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The Fixed Mindset: The Danger of Stereotyping Individuals and Stymying Growth

In Mindset: The New Psychology of Success, author Carol Dweck informatively discusses the differences between the growth mindset and the fixed mindset, and she demonstrates how having the former will allow individuals to reach their full potential. Dweck asserts that someone with a growth mindset believes that their basic qualities are things that can be cultivated through effort, strategies, and support from others, while someone with a fixed mindset believes that their attributes are set in stone. Thus, having a fixed mindset leads individuals to need to prove themselves time and time again: “If you only have a certain amount of intelligence, a certain personality, and a certain moral character–well, then you’d better prove that you have a healthy dose of them.”

Having a growth mindset hardly comes easy when stereotypes perpetuate the notion that certain people are a certain way

But how do these mindsets play a role in society? Sure, people with a growth mindset are able to improve because they already have confidence that they can. Even so, having a growth mindset hardly comes easy when stereotypes perpetuate the notion that certain people are a certain way. In her book, Dweck clearly outlines the danger of this type of thinking, and the studies that she cites are startling. Dweck writes: “No one knows about negative ability labels like members of stereotyped groups… But I’m not sure even they know how creepy these stereotypes are.”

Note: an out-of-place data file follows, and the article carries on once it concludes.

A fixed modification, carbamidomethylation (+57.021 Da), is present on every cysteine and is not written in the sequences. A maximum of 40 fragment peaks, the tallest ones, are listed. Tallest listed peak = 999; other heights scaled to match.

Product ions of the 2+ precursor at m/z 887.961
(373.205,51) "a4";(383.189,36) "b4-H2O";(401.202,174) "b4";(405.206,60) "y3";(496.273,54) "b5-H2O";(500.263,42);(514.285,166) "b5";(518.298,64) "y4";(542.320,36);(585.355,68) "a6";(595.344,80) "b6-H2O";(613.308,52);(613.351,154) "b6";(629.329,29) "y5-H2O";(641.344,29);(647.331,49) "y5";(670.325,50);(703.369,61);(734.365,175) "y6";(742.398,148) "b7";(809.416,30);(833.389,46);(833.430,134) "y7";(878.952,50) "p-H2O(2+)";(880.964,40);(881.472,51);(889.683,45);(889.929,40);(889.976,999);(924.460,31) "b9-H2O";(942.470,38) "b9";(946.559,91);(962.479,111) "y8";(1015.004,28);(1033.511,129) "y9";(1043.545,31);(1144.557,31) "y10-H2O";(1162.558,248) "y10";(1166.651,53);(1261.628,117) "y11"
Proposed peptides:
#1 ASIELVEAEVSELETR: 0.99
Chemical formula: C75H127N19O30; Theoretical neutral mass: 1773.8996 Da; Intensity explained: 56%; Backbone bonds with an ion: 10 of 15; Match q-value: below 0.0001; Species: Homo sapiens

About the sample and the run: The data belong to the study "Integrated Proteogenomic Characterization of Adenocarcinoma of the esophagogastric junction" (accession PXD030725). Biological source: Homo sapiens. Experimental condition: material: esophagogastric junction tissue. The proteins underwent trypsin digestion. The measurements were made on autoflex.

According to research conducted by Claude Steele and Joshua Aronson, simply checking a box to specify your sex or race can prompt the stereotype in our minds and decrease test performance; the reminder of being black or female right before taking an exam on a subject that you’re stereotypically not supposed to be good at can hurt your test-taking abilities. In Steele and Aronson’s studies, they found that “blacks are equal to whites in their performance, and females are equal to males when no stereotype is evoked. But just put more males in the room with a female before a math test, and down goes the female’s score.”

Stereotypes push the idea that particular people have specific traits, and there doesn’t seem to be any wiggle room—they’re fixed, oversimplified notions. When individuals are reminded of these stereotypes, it’s damaging; stereotypes are exclusive, and they make people feel like they don’t belong: “Many minorities drop out of college and many women drop out of math and science because they just don’t feel they fit in.” 

Thus, stereotypes create gaps in certain fields. The gender gap in math and science is largely due to the prevailing sexism and unfounded belief that women are bad at STEM subjects. According to Catalyst, which drew on information from the National Science Foundation, “women in the United States made up only 29% of those employed in science and engineering occupations in 2017.” While Dweck acknowledges that society doesn’t make it easy for people to dismiss the fixed mindset, she illustrates how a growth mindset is a powerful tool for everyone, but especially for people, like women, who are placed in boxes by society, as people with a growth mindset are able to feel a stronger, more secure sense of belonging: “Math and science need to be made more hospitable places for women. And women need all the growth mindset they can get to take their rightful places in these fields.”